120debugfs_create_blob() are read-only.
 121
 122If you want to dump a block of registers (something that happens quite
 123often during development, even if little such code reaches mainline.
 124Debugfs offers two functions: one to make a registers-only file, and
 125another to insert a register block in the middle of another sequential
 126file.
 127
 128    struct debugfs_reg32 {
 129        char *name;
 130        unsigned long offset;
 131    };
 132
 133    struct debugfs_regset32 {
 134        struct debugfs_reg32 *regs;
 135        int nregs;
 136        void __iomem *base;
 137    };
 138
 139    struct dentry *debugfs_create_regset32(const char *name, umode_t mode,
 140                                     struct dentry *parent,
 141                                     struct debugfs_regset32 *regset);
 142
 143    int debugfs_print_regs32(struct seq_file *s, struct debugfs_reg32 *regs,
 144                         int nregs, void __iomem *base, char *prefix);
 145
 146The "base" argument may be 0, but you may want to build the reg32 array
 147using __stringify, and a number of register names (macros) are actually
 148byte offsets over a base for the register block.
 149
 150
 151There are a couple of other directory-oriented helper functions:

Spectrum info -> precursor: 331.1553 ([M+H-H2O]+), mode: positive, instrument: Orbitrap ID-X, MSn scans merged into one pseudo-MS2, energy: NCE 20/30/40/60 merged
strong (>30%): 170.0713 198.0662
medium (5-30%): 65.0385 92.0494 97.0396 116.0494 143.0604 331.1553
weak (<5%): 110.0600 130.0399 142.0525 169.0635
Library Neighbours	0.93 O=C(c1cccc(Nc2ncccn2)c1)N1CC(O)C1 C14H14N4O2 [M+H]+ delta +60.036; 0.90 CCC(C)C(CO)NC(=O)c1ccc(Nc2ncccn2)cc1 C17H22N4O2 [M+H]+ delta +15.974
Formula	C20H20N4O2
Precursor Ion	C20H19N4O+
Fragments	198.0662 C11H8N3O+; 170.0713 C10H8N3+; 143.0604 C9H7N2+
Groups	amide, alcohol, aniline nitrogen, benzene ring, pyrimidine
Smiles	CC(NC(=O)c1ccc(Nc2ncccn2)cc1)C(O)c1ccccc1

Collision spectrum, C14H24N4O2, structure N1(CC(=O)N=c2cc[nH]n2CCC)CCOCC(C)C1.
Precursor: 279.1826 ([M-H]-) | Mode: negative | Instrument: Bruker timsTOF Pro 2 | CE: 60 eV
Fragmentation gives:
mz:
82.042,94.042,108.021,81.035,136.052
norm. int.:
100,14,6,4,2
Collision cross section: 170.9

152
 153    struct dentry *debugfs_rename(struct dentry *old_dir, 
 154                                  struct dentry *old_dentry,
 155                                  struct dentry *new_dir, 
 156                                  const char *new_name);
 157
 158    struct dentry *debugfs_create_symlink(const char *name, 
 159                                          struct dentry *parent,
 160                                          const char *target);
 161
 162A call to debugfs_rename() will give a new name to an existing debugfs
 163file, possibly in a different directory.  The new_name must not exist prior
 164to the call; the return value is old_dentry with updated information.
 165Symbolic links can be created with debugfs_create_symlink().
 166
 167There is one important thing that all debugfs users must take into account:
 168there is no automatic cleanup of any directories created in debugfs.  If a
 169module is unloaded without explicitly removing debugfs entries, the result
 170will be a lot of stale pointers and no end of highly antisocial behavior.
 171So all debugfs users - at least those which can be built as modules - must
 172be prepared to remove all files and directories they create there.  A file
 173can be removed with:
 174
 175    void debugfs_remove(struct dentry *dentry);
 176
 177The dentry value can be NULL, in which case nothing will be removed.
 178
 179Once upon a time, debugfs users were required to remember the dentry
 180pointer for every debugfs file they created so that all files could be
 181cleaned up.  We live in more civilized times now, though, and debugfs users
 182can call:
 183
 184    void debugfs_remove_recursive(struct dentry *dentry);
 185
 186If this function is passed a pointer for the dentry corresponding to the
 187top-level directory, the entire hierarchy below that directory will be
 188removed.
 189
 190Notes:
 191        [1] http://lwn.net/Articles/309298/
 192